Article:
Date Interest Principal Balance
Aug, 2019 $79 $777 $8,980
Sep, 2019 $73 $784 $8,197
Oct, 2019 $67 $790 $7,406
Nov, 2019 $60 $797 $6,610
Dec, 2019 $54 $803 $5,807
2019 $332 $3,951 $5,807
Jan, 2020 $47 $810 $4,997
Feb, 2020 $41 $816 $4,181
Mar, 2020 $34 $823 $3,358
Apr, 2020 $27 $829 $2,529
May, 2020 $21 $836 $1,693
Jun, 2020 $14 $843 $850
Jul, 2020 $7 $850 $0
2020 $190 $5,807 $0

It should also be noted that the interest savings assume that I pay the same amount each month. If I paid less (or more) the interest would also fluctuate accordingly. The balance transfer fee is not subject to such fluctuations so whether I pay it slowly over the full term or more quickly, the amount of the transfer fee stays the same.

Objection 2: Student Loan interest is tax deductible whereas credit card interest is not.

Also true. However, the amount I pay in student loan interest always exceeds the tax credit. This might be of greater concern in the future as my student loan balances decrease, however, as my DTI improves, I would like to apply for a traditional refinance.

Objection 3: If you don’t pay the amount off during the balance transfer period, the balance will be subject to a much higher rate of interest than the original student loan.

Also true. But don’t worry. I got this. I kid, I kid. While I do like the idea of a hard deadline and a bit of pressure to pay this off, I would like to payoff far more than just this loan by next year at this time. Additionally, the amount that I would need to pay each month to have this loan paid off by the end of the balance transfer period is rather reasonable ($857.00) and at the very least, I expect to be able to pay that each month, especially now that I am a bit more settled and can begin to hustle.

Objection 4: FICO doesn’t weight installment debt and credit card debt the same. Your FICO score is going to take a hit.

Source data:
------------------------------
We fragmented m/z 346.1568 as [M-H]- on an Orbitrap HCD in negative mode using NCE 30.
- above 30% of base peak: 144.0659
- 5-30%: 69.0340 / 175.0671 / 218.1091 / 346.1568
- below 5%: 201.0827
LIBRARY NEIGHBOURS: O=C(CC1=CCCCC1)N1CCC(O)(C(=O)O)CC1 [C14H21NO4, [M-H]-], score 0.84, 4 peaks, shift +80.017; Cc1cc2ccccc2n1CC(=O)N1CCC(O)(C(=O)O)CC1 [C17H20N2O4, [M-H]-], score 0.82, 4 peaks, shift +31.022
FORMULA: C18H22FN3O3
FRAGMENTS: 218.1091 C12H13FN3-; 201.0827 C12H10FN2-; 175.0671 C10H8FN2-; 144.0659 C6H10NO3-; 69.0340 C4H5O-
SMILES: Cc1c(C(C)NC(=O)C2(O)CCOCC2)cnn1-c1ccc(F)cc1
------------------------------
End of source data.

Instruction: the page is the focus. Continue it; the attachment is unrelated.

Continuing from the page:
Absolutely true. The transition of this debt from installment debt to credit card debt is pretty big. My credit utilization is going to go way, way up (it’s currently 0-1% depending on when the statement cuts) and I expect my score to drop, at least temporarily, by between 50 and 100 points (the swing could be that large because I am still relatively young with a relatively shorter credit history). I would never have embarked on this strategy if I knew that I would need credit in the near future. As I do not, and the hit will be temporary, this was not a huge consideration for me.

Now, those initial objections at lease cursorily addressed, let us return to my rationales for the balance transfer…

1) Saving on interest. – This was addressed extensively above. As long as I pay off the amount after December 2019, I will likely save a tiny bit on interest.

2) The psychological benefit of seeing every dollar I save or hustle for go towards a principal payment reduction. – As you might have expected, the largest benefit to this strategy for me is psychological. I can’t speak about the experience of anyone else, but when I am targeting a debt, as I am targeting Private Student Loan 1, I log into the dashboard and look at the debt frequently. It is disheartening to see the balance gain interest every day and to not actually see the fruit of my sacrifice. (Skip buying a new pair of shoes so that you can make an extra $30 student loan payment, watch the loan gain that amount in little over a week in interest). With the balance transfer, every dollar I save or earn will chip away at the amount I owe. While I know that it would be better to be motivated by the interest that accrues each day, I’m not there yet. And as my journey will be a long one, anything I can do to keep myself happy and focused is worth its weight in student loan debt.


4 thoughts on “Debt Psychology: The Balance Transfer Strategy and Private Student Loan 1

  1. Haha, of course you did! Okay, this is fantastic. Now I have something to read over my sad dinner. AND, the fact that you did it makes me feel less stupid (read: reckless) for doing it. Even though you had significantly less debt than I do. – AP


  2. Something else I just realized after reading your post (and comment again) is that this also doesn't take into account that the interest can rise. That is, as it has in the past, my private loan student interest rate can get even higher.At worst, if I somehow managed to pay it off in December, I would lose ~$56.00. However, if I somehow managed to pay it off in December I would be so damn happy that I really would not care about ~$56.00.


Leave a Reply

Fill in your details below or click an icon to log in: Logo

You are commenting using your account. Log Out /  Change )

Google photo

You are commenting using your Google account. Log Out /  Change )

Twitter picture

You are commenting using your Twitter account. Log Out /  Change )

Facebook photo

You are commenting using your Facebook account. Log Out /  Change )

Connecting to %s